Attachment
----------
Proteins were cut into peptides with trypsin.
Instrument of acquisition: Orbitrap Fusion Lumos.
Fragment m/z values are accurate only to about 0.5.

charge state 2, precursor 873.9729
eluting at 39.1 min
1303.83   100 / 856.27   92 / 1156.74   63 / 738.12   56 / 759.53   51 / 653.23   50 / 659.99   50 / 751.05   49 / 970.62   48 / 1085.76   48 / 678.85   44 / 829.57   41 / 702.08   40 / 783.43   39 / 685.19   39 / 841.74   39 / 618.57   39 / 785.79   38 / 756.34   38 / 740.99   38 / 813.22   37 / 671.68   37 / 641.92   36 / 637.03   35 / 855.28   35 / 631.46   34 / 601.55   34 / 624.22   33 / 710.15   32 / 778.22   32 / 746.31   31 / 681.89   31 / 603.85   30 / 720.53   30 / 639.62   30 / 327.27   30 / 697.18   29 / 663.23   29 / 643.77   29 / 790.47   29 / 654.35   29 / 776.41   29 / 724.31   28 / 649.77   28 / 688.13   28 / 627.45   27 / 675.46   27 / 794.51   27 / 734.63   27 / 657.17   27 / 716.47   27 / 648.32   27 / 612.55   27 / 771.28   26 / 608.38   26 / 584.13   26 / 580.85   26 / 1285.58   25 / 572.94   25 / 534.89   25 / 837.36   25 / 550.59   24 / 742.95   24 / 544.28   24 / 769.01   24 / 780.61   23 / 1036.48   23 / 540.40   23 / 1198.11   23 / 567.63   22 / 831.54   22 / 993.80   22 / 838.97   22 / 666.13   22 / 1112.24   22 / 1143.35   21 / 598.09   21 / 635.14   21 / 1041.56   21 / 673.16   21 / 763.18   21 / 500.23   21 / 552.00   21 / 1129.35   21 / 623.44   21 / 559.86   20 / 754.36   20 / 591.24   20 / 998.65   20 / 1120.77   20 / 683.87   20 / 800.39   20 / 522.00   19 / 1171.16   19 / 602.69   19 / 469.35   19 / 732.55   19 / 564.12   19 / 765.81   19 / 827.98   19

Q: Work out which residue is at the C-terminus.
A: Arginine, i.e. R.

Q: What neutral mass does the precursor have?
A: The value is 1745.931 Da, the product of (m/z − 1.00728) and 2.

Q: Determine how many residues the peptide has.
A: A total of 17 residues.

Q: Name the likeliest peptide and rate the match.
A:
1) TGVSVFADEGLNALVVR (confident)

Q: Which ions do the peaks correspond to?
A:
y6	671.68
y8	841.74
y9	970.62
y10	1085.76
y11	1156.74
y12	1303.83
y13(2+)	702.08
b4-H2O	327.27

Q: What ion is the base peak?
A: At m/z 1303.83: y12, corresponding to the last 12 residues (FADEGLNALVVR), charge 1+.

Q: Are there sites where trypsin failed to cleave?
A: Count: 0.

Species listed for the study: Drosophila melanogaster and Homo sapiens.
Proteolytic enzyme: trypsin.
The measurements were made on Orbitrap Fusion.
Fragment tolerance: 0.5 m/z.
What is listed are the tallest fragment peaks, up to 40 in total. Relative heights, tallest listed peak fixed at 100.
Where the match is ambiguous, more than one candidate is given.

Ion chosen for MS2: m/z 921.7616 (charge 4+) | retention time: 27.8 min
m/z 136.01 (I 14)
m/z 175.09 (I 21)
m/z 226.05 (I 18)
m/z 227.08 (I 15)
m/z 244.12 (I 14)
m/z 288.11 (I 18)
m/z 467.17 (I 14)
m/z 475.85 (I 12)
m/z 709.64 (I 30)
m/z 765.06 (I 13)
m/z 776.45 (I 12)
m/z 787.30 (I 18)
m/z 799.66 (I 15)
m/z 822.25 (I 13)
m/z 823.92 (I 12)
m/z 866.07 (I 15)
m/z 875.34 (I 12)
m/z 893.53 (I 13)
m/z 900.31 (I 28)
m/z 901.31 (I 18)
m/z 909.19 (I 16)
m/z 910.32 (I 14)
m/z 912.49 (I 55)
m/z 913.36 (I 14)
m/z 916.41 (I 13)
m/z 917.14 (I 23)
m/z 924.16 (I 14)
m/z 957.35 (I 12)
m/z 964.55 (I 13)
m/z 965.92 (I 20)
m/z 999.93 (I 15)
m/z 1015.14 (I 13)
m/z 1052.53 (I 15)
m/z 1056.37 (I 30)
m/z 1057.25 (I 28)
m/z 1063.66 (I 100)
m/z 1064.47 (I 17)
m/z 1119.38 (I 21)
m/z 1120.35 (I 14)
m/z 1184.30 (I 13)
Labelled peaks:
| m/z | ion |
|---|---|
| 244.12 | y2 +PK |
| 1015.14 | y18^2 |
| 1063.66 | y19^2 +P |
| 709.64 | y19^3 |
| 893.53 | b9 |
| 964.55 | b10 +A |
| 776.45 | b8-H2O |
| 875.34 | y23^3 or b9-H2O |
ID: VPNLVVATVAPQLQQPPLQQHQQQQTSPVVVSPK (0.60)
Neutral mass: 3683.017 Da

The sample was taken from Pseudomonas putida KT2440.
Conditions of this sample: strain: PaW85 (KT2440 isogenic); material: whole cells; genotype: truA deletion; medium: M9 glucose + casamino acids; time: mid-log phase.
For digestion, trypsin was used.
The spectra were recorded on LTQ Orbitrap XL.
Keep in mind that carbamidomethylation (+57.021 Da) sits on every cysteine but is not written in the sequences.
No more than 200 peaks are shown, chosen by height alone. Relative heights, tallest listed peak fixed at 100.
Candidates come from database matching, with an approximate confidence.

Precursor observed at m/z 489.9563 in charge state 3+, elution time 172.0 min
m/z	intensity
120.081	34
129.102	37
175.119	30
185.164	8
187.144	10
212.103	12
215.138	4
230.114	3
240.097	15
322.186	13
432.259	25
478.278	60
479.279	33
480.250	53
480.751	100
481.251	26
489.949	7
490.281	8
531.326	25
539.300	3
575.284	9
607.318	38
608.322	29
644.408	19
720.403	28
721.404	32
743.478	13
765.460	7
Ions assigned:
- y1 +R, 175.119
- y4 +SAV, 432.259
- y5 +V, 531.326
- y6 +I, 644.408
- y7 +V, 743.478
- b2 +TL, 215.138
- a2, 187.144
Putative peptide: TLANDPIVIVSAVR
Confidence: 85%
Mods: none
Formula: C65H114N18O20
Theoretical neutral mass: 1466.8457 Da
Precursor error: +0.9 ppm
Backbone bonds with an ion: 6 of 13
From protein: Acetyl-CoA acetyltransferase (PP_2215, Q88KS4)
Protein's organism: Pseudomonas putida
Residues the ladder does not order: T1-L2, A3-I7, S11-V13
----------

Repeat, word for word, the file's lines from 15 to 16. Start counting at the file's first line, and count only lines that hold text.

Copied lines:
1) TGVSVFADEGLNALVVR (confident)

Q: Which ions do the peaks correspond to?